“By reducing the percentage of crops in recent years and applying what would be considered a much more conservative rotation, we have been able to use less fertilizer and chemicals on our crops,” said Savage.

Although more income is generated on the crops side of his farming operations, Mr. Savage said that during a year of frost or drought, the net income from his breeding business could easily exceed the harvest.

“I think mixed farming is fantastic and I don’t think you can’t really quantify all of its benefits,” he said.

“No matter how many cost analyzes you do – you can’t really factor in the exact value of weed control and organic nitrogen, there are so many variables.

“As you get more into animal husbandry, you get a lot more value from your barley and oat stubble than your wheat stubble, so the synergy is also better. ”

The number of sheep on the farm peaks each year in August at around 8,200, which allows the surplus forage to be taken advantage of in September.

Mr Savage’s flock of sheep consists of 60 pc of maternal composites and 40 pc of merino.

He uses the Australian Soil Planners system to manage the efficiency of his flock of sheep.

“We have a complete systems approach for the livestock with easy ways to confine the sheep in February and March with custom straw and licks,” said Savage.

“Add to that winter nutrition packaging designed to create food yields with minimal or no stripping, which just puts money out the back door.”

More recently, Mr. Savage has used a dry food lick designed to maximize thatch digestion and use of dry fiber.

Lambs marking was completed in mid-July, with maternal composites achieving a farm-wide record of 170pc and merino ewes reaching 114 percent.

At the time of scanning the dry ewes are re-mated and at the time of writing they lambing with a host of composite ewe lambs.

With a focus on improving the efficiency of sheep feeding and farm management systems, Mr Savage said he was also involved in a Murdoch University project focused on lamb survival and reduced mortality of ewes bearing triplets and their lambs over several years.

Belief in the ASP farming system

WHOLEGRAIN Milling Co owner and manager Craig Neale, who has supplied Australian Sustainable Produce (ASP) certified flour to the east coast market for about 10 years, believes the ASP farming system creates a superior product.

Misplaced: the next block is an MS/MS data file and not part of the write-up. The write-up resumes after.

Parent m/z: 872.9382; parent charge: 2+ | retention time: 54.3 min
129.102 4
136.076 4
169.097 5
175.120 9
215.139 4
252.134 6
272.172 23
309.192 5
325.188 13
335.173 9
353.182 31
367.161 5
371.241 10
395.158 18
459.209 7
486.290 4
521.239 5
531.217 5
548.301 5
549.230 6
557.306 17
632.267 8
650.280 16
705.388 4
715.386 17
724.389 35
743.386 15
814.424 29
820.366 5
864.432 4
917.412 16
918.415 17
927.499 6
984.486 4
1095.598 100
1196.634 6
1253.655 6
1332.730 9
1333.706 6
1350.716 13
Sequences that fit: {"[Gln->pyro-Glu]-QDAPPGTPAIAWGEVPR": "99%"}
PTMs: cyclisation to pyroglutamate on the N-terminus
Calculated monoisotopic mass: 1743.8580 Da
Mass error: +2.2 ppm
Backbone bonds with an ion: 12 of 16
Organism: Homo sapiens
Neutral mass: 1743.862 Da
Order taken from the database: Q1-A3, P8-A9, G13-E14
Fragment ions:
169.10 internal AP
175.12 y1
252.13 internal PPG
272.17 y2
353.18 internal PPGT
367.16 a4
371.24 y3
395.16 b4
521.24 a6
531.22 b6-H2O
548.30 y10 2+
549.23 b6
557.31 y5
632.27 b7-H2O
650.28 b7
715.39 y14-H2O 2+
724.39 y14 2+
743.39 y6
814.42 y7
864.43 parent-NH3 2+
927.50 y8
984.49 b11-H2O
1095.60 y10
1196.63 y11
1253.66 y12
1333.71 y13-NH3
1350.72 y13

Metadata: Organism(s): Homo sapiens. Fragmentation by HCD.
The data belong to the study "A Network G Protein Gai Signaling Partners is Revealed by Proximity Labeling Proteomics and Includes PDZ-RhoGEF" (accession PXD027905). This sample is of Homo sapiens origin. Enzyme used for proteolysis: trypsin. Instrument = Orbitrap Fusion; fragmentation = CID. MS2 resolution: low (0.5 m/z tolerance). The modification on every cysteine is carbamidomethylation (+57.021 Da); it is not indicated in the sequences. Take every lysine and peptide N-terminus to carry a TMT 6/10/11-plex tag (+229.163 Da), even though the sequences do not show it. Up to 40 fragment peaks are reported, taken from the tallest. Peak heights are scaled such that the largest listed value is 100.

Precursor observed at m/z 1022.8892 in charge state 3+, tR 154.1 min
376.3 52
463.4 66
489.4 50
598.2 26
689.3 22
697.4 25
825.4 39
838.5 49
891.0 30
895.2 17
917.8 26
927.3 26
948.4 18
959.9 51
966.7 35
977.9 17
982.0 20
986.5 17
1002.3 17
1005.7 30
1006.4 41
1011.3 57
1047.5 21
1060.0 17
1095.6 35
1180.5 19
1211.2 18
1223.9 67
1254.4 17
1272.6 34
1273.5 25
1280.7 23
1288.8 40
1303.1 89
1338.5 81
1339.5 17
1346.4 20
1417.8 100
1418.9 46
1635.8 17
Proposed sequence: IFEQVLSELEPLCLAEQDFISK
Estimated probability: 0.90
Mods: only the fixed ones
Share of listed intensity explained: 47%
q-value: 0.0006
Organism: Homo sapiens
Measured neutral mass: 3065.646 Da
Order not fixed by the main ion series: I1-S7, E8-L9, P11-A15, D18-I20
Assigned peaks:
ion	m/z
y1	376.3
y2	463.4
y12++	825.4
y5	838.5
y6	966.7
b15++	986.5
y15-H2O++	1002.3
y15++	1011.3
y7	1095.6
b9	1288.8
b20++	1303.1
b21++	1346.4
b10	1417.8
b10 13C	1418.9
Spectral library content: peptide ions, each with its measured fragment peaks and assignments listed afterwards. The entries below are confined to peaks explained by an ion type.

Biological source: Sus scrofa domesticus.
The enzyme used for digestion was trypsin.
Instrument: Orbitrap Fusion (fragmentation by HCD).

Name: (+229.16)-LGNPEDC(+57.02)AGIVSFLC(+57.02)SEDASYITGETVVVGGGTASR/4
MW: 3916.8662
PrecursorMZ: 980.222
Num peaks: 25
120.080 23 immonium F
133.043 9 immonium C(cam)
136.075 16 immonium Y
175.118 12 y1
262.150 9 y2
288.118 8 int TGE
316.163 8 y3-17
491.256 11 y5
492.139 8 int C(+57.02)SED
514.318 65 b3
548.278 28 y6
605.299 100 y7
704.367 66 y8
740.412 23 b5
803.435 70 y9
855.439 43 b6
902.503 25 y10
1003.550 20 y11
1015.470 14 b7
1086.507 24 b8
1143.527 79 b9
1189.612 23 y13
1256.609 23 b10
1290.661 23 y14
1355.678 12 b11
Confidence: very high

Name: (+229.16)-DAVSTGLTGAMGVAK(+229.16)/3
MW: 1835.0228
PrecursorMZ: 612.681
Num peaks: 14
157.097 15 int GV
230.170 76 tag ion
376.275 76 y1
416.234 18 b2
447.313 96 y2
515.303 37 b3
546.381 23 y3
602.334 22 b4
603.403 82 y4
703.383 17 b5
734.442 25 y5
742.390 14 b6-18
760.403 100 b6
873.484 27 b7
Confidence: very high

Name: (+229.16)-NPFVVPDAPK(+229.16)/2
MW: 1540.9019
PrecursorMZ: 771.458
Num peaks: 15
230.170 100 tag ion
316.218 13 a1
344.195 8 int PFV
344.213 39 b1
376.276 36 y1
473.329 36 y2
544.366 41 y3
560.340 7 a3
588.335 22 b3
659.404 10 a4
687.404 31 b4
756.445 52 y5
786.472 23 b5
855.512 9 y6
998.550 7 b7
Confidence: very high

Australia’s largest supplier of chemical-free, organic, and sustainable flour, Wholegrain Milling Co. began testing sustainable flour, even before ASP certification was fully authenticated.

“At the time, the demand for organic flour was outstripping supply on the east coast, so once I heard about the sustainable farming system that some farmers were using, I thought ‘this has to be taken some share, ”Mr. Neale said.

“So we set the standard through parent company Southern Cross Agricultural Exports, and ASP is now fully audited by independent auditors and fully traceable, and the end result is a chemical-free product. “

Now using both organic and ASP flour, Mr. Neale processes 5,000 to 6,000 tonnes of organic flour and approximately 12,000 tonnes of ASP flour per year.

Mr Neale said ASP flour had overtaken organic flour in “popularity and consistency” more recently.

“Our organic flour is unfortunately in decline,” said Mr. Neale.

“It’s probably down about 1,500 tonnes from last year and that’s largely because of the price, as there is no shortage at the moment due to the seasons we have had lately.

“But ASP flour seems to be very favorable in terms of what consumers want.

“The ASP farming system creates grains that are significantly more nutrient dense and contain good quality protein.”

Although the term “sustainable” has been bastardized by some people in the agriculture industry more recently, Neil said he was confident in the future of sustainable products.

“We just need a little creativity and observation of our consumers’ situation and our marketing strategies because a lot of people are confused as to what it really means for a product to be sustainable these days. “said Mr. Neale.

Wholegrain Milling Co. works with Mauri Foods, which supplies bakery ingredients across Australia and New Zealand and is a division of George Weston Foods Australia.

“They haven’t released a sustainable logo yet, but they distribute our product and they also own Tip Top, so it’s our ambition to have our ASP flour in this product over the next three years,” Mr. said Neale.